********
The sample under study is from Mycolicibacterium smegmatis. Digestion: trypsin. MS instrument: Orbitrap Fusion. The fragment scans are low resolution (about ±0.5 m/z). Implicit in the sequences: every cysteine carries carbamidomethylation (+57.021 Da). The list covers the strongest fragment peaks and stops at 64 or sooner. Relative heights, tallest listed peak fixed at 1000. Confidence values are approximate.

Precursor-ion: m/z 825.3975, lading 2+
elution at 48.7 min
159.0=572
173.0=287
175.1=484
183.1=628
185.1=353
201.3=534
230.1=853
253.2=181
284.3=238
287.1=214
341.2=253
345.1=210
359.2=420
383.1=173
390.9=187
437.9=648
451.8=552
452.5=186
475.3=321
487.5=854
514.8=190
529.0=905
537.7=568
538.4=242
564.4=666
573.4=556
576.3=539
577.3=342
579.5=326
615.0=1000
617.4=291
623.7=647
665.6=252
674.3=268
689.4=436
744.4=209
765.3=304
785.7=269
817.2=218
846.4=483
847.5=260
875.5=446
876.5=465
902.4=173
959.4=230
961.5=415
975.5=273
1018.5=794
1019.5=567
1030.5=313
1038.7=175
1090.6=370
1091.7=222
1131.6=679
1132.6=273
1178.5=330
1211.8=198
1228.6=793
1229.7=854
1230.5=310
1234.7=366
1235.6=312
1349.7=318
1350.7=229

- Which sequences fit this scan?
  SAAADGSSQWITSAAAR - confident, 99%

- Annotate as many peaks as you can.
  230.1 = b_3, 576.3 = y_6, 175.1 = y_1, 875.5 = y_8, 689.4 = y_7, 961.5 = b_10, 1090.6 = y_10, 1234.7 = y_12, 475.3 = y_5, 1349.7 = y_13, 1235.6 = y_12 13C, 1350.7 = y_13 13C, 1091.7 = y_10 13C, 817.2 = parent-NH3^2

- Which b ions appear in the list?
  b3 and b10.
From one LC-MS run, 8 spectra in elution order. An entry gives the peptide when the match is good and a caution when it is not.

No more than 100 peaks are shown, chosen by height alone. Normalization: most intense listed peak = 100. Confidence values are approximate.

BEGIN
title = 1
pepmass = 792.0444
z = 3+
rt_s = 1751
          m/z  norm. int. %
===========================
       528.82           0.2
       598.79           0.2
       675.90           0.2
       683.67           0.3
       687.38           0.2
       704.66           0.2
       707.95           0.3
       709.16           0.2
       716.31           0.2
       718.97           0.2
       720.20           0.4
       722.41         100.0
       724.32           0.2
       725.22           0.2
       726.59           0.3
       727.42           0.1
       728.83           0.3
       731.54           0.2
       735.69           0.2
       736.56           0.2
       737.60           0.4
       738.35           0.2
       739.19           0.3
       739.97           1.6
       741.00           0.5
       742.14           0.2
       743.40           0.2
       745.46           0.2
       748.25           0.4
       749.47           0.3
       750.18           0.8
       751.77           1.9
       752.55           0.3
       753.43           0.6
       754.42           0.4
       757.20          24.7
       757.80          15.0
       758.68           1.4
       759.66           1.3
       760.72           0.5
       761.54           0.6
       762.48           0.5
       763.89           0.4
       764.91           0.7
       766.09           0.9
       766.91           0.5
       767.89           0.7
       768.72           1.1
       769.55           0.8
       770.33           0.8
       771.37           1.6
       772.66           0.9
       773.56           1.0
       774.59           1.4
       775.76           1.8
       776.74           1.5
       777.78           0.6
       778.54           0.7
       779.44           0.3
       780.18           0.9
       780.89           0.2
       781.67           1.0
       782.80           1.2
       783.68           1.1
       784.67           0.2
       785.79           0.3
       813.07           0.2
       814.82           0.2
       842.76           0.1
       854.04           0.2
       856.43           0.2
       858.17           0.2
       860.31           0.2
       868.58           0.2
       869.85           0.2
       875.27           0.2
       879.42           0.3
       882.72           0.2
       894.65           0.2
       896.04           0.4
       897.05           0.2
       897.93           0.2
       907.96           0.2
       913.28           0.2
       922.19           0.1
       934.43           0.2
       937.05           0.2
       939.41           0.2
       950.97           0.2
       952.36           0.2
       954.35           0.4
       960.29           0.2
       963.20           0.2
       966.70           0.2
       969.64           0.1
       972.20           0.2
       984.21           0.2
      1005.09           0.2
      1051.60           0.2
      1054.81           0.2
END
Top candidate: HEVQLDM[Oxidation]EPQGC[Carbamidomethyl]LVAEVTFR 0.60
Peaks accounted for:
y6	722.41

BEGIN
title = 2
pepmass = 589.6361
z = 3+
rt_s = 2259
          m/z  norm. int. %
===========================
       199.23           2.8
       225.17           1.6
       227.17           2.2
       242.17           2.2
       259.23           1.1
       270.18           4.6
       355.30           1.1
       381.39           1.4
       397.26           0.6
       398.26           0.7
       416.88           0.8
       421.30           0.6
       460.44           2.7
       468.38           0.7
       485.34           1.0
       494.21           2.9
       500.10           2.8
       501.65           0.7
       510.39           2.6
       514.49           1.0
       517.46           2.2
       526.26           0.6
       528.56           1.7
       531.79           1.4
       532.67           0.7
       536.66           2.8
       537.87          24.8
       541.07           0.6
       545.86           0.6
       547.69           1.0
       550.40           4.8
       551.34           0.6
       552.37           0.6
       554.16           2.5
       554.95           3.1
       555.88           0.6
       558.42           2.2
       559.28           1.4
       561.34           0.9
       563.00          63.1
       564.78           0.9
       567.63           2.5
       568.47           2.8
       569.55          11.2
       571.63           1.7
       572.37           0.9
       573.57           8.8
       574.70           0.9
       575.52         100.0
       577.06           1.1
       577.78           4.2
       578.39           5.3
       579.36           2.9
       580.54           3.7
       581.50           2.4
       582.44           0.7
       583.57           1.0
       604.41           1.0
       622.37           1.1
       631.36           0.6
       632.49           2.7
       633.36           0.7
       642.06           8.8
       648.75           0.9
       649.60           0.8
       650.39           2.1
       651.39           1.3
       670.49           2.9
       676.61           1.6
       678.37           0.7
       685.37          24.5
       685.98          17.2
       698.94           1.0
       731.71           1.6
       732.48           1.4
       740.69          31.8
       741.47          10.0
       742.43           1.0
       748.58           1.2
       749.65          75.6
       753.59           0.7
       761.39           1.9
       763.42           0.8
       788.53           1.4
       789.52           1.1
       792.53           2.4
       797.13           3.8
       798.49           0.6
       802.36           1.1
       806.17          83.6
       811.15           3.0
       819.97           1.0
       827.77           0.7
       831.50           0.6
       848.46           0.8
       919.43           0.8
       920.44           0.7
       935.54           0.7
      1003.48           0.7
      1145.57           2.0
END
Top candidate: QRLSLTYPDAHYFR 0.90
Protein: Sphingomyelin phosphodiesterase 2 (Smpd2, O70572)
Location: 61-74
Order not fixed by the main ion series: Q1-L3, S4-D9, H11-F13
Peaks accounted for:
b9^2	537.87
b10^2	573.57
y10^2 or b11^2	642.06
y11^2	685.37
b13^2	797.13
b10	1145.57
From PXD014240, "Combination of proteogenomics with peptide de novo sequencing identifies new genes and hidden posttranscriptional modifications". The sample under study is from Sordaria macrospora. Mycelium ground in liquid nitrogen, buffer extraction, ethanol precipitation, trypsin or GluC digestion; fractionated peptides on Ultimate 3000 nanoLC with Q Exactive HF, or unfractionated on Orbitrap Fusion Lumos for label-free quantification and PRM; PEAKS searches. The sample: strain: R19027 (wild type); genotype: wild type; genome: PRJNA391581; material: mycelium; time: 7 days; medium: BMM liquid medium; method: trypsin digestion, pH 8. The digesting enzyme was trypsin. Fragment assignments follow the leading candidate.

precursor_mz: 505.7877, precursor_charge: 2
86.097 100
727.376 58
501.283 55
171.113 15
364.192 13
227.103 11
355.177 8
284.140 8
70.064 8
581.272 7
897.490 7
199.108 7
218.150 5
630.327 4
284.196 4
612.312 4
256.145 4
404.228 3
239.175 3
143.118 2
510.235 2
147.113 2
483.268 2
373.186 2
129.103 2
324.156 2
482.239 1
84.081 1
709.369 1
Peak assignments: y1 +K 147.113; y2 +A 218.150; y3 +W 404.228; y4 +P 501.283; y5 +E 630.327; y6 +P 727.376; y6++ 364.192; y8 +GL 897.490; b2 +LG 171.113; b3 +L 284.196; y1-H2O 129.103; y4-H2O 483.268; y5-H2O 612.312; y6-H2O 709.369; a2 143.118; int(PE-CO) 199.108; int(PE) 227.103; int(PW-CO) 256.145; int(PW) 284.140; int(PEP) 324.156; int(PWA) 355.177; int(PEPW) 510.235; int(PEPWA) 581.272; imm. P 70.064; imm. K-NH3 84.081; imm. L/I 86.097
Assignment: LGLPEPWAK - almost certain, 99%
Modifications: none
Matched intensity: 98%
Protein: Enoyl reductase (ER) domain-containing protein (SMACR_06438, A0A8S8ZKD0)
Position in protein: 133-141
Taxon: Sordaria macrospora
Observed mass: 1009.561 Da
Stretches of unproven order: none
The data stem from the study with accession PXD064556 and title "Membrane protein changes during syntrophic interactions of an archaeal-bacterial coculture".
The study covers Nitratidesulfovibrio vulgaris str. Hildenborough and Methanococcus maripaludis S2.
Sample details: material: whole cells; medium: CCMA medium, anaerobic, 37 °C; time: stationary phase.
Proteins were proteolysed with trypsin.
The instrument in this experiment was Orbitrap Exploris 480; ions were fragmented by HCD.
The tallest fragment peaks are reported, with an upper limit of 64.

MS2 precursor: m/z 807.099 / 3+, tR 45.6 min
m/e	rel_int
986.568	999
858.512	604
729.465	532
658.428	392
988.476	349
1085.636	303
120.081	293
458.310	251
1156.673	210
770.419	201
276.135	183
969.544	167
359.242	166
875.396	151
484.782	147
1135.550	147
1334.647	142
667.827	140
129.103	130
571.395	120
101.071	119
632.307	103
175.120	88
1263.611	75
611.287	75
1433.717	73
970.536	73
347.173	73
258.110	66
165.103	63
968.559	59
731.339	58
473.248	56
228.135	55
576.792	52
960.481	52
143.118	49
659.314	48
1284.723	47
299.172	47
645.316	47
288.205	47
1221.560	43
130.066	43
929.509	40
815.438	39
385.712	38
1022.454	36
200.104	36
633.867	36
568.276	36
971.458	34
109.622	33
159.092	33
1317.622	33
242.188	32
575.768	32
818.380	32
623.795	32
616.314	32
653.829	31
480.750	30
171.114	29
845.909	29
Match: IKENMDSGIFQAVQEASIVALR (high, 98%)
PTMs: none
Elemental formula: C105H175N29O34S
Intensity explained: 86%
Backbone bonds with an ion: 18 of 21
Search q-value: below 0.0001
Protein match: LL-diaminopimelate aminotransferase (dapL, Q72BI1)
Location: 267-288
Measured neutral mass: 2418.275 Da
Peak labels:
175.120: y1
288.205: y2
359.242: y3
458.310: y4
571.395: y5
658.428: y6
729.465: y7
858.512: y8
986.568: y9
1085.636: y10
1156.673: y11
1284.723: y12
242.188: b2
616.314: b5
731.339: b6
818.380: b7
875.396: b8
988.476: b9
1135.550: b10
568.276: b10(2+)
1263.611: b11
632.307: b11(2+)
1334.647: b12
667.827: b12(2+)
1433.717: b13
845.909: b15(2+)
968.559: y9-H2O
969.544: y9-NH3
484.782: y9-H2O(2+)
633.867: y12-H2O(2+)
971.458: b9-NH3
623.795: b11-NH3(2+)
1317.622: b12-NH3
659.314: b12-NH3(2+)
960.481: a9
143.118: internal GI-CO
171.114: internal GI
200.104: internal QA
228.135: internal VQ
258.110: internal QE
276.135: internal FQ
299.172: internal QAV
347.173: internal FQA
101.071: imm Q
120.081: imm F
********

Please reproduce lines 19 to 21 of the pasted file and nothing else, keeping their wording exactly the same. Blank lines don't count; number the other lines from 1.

437.9=648
451.8=552
452.5=186